Alban Crequy of Collabora Ltd. discovered a denial of service flaw in dbus-daemon. If a client (C1) was prohibited from sending a message to a service (S1), and S1 was not currently running, then C1 could attempt to send a message to S1's well-known bus name, causing dbus-daemon to start S1. When S1 had started and obtained its well-known bus name, the dbus-daemon evaluated its security policy, decided that it would not deliver the message to S1, and constructed an AccessDenied error. Instead of sending that AccessDenied error reply to C1 as a reply to the denied message, dbus-daemon incorrectly sent it to S1 as a reply to the request to obtain its well-known bus name. This would cause S1 to fail to initialize and exit, denying service to other legitimate clients of S1.
As well, this opens up the possibility of a side channel where, in an environment where C1 and S1 are untrusted and were administratively prohibited from communicating, S1 could use these incorrectly-directed error messages as a side channel to receive information from C1. This scenario is only really relevant on systems where an LSM such as SELinux was used in a highly restrictive configuration, because in practice a system bus could typically communicate in other ways (such as non-D-Bus IPC mechanisms, files in /tmp, etc.).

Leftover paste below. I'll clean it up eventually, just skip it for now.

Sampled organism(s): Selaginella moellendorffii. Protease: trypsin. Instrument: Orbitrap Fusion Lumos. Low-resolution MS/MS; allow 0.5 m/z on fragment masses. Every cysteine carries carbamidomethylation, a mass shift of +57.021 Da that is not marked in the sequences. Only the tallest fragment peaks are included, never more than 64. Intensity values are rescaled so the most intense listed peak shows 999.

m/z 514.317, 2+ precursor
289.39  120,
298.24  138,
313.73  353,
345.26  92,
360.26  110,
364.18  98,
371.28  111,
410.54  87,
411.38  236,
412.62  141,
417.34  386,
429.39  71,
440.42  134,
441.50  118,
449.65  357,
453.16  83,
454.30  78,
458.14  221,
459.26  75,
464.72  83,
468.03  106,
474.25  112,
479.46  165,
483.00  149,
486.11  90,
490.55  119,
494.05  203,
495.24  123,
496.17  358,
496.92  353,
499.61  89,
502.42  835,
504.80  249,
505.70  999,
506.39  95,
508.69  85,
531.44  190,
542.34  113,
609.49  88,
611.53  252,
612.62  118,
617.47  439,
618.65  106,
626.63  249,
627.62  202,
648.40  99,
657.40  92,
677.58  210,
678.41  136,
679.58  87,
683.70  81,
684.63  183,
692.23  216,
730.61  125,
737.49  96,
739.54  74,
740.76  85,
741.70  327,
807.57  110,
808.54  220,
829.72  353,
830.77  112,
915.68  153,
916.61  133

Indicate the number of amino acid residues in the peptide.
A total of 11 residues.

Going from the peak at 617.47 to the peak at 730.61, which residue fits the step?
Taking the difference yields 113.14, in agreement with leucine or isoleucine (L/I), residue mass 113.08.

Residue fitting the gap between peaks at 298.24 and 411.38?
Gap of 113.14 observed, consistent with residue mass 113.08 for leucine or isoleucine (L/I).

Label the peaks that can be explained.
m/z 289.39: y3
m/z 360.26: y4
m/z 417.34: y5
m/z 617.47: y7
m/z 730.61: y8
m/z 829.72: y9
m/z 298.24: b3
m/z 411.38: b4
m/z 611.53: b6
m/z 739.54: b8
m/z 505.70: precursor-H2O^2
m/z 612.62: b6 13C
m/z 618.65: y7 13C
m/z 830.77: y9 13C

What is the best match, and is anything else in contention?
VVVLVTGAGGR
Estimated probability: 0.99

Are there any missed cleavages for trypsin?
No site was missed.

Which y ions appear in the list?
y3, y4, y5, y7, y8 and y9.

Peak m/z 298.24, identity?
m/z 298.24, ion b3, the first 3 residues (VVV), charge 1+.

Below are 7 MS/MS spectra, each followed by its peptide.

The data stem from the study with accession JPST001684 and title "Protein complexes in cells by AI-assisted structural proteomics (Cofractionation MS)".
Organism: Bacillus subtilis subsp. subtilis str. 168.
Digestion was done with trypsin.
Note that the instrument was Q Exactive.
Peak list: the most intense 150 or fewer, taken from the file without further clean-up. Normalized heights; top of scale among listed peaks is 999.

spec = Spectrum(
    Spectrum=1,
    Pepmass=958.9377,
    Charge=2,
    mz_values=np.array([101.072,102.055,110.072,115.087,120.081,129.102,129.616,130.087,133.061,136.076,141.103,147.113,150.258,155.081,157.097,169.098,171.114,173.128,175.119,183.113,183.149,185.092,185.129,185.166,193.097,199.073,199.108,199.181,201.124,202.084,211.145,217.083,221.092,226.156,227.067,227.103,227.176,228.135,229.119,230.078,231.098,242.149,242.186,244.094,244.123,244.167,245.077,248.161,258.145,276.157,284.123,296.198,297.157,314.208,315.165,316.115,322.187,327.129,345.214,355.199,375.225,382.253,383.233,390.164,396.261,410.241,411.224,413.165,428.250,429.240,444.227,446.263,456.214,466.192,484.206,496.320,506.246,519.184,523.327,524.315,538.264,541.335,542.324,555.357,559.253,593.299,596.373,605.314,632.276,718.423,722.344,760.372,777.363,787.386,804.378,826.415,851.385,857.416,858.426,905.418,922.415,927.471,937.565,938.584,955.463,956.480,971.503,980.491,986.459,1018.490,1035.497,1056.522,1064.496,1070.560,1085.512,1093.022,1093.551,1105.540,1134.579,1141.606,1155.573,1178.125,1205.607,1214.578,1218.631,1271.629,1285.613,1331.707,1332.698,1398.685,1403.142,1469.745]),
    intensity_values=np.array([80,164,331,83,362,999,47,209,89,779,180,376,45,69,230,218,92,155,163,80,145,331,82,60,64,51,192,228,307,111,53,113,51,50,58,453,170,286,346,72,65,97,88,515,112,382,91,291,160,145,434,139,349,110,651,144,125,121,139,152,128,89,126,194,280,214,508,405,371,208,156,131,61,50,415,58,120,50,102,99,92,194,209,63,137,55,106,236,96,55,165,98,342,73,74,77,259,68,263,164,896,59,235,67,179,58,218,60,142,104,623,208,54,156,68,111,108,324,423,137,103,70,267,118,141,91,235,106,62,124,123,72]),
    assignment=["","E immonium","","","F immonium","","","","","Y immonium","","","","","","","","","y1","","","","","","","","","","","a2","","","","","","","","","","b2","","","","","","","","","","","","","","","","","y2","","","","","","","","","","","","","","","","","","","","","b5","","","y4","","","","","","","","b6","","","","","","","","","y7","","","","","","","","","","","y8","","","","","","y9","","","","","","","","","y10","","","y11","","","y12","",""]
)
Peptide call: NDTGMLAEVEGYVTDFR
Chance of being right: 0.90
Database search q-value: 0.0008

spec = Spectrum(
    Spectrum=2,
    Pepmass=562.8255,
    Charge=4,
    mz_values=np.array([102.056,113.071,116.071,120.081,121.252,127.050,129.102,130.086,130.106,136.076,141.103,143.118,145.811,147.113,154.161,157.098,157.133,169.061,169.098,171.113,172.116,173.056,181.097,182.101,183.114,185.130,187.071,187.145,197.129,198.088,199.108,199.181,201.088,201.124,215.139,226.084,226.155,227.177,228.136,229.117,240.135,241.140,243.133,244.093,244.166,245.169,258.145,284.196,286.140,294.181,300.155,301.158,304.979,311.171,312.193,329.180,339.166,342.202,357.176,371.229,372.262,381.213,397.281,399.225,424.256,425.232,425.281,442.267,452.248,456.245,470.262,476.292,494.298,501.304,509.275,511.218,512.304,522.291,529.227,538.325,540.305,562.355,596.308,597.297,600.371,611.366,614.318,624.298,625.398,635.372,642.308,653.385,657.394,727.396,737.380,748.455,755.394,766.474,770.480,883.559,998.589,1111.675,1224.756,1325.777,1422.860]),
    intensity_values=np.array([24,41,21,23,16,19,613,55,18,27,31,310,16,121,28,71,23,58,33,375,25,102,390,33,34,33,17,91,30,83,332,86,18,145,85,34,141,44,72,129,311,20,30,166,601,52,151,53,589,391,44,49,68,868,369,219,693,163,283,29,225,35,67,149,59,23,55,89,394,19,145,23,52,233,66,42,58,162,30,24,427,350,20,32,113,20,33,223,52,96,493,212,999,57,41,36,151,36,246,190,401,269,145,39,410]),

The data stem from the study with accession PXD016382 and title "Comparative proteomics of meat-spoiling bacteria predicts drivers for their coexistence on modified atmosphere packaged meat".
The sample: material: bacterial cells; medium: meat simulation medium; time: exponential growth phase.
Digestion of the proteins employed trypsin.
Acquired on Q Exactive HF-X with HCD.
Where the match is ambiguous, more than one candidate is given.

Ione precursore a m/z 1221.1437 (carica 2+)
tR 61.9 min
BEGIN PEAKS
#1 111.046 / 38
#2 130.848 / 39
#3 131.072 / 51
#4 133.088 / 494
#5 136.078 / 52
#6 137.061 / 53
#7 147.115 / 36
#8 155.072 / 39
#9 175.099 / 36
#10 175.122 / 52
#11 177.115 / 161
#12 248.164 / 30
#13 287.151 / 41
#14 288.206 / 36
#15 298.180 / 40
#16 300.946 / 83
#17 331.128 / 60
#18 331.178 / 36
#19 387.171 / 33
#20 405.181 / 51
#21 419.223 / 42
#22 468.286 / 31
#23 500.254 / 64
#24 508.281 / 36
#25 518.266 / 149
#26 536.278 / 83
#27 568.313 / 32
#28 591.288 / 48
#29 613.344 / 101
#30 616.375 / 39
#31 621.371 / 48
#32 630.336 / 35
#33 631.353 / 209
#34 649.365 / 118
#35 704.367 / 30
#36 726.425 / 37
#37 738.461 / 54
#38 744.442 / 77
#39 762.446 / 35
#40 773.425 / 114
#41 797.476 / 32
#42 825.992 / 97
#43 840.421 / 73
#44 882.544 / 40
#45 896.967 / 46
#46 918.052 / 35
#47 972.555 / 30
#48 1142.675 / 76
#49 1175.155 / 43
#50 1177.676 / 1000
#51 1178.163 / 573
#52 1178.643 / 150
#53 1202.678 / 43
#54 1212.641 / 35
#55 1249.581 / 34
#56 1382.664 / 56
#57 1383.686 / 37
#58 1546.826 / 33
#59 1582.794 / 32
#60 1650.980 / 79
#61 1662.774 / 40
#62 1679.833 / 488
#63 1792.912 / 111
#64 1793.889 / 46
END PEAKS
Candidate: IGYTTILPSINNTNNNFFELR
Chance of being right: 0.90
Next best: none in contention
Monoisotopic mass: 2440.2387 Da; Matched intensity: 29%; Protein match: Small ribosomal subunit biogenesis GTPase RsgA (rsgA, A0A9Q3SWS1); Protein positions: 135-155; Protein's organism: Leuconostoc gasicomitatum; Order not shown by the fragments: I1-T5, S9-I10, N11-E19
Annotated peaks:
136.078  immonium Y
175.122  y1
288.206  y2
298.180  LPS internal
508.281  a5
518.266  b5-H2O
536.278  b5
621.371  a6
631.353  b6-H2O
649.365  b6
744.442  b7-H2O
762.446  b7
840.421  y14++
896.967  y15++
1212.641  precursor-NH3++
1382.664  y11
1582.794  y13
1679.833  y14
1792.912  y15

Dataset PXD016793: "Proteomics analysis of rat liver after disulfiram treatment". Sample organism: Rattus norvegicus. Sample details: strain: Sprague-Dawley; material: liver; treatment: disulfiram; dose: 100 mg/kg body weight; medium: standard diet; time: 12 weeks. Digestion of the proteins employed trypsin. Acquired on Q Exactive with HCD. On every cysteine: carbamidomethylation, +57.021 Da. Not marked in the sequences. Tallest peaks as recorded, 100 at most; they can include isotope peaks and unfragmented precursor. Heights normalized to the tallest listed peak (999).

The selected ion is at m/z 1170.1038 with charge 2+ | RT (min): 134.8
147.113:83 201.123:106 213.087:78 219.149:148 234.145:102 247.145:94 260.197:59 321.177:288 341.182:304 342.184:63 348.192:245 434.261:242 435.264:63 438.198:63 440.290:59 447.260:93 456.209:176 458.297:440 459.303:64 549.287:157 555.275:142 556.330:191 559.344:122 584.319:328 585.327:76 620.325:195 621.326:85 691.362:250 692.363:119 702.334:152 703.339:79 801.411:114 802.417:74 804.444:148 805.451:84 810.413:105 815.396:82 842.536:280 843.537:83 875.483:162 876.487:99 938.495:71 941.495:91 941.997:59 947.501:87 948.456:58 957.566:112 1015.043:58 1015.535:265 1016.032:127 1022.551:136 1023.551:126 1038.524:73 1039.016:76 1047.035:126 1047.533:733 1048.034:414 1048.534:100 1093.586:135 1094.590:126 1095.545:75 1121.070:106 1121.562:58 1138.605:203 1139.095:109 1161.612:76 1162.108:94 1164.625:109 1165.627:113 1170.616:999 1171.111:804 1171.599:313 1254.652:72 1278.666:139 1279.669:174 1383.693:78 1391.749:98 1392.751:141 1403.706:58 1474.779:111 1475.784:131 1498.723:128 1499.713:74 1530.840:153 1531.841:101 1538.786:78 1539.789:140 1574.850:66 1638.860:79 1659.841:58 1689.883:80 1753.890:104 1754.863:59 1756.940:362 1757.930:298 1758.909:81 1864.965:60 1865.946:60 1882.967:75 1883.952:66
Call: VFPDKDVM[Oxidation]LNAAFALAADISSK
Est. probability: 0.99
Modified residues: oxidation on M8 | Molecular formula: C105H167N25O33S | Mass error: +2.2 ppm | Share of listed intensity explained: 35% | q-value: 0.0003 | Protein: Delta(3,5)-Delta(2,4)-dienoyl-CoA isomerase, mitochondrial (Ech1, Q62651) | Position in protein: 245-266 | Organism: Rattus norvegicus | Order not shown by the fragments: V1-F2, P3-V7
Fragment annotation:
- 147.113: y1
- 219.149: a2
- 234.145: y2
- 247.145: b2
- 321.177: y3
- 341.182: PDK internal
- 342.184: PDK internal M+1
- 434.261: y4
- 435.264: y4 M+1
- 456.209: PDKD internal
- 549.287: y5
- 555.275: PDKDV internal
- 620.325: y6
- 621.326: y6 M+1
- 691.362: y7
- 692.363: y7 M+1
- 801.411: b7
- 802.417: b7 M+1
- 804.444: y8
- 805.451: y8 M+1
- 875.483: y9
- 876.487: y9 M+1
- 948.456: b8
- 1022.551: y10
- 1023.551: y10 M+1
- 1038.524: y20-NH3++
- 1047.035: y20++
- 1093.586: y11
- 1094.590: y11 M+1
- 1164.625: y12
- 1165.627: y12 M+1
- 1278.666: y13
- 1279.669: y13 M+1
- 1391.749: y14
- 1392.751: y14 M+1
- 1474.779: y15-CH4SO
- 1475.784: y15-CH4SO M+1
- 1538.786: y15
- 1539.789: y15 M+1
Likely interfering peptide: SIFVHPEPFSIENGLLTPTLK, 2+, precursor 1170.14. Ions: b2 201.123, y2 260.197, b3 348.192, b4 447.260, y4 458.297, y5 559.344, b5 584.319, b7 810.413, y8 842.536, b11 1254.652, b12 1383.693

Red Hat would like to thank D-Bus upstream for reporting this issue. Upstream acknowledges Alban Crequy of Collabora Ltd. as the original reporter.
Created attachment 902257 [details]
Upstream has noted that this affects dbus as far back as 1.0.
This issue is public now:
It has been fixed in upstream versions 1.8.4 and 1.6.20.
Created dbus tracking bugs for this issue:
Affects: fedora-all [bug 1107886]
Created mingw-dbus tracking bugs for this issue:
Affects: fedora-all [bug 1117395]
This issue affect the dbus package in Red Hat Enterprise Linux 5, 6, 7. Red Hat Product Security has rated this issue as having Moderate security impact, a future update my address this flaw in Red Hat Enterprise Linux 6 and 7. This issue is not planned to be fixed in Red Hat Enterprise Linux 5 as it is now in Production 3 Phase of the support and maintenance life cycle, https://access.redhat.com/support/policy/updates/errata/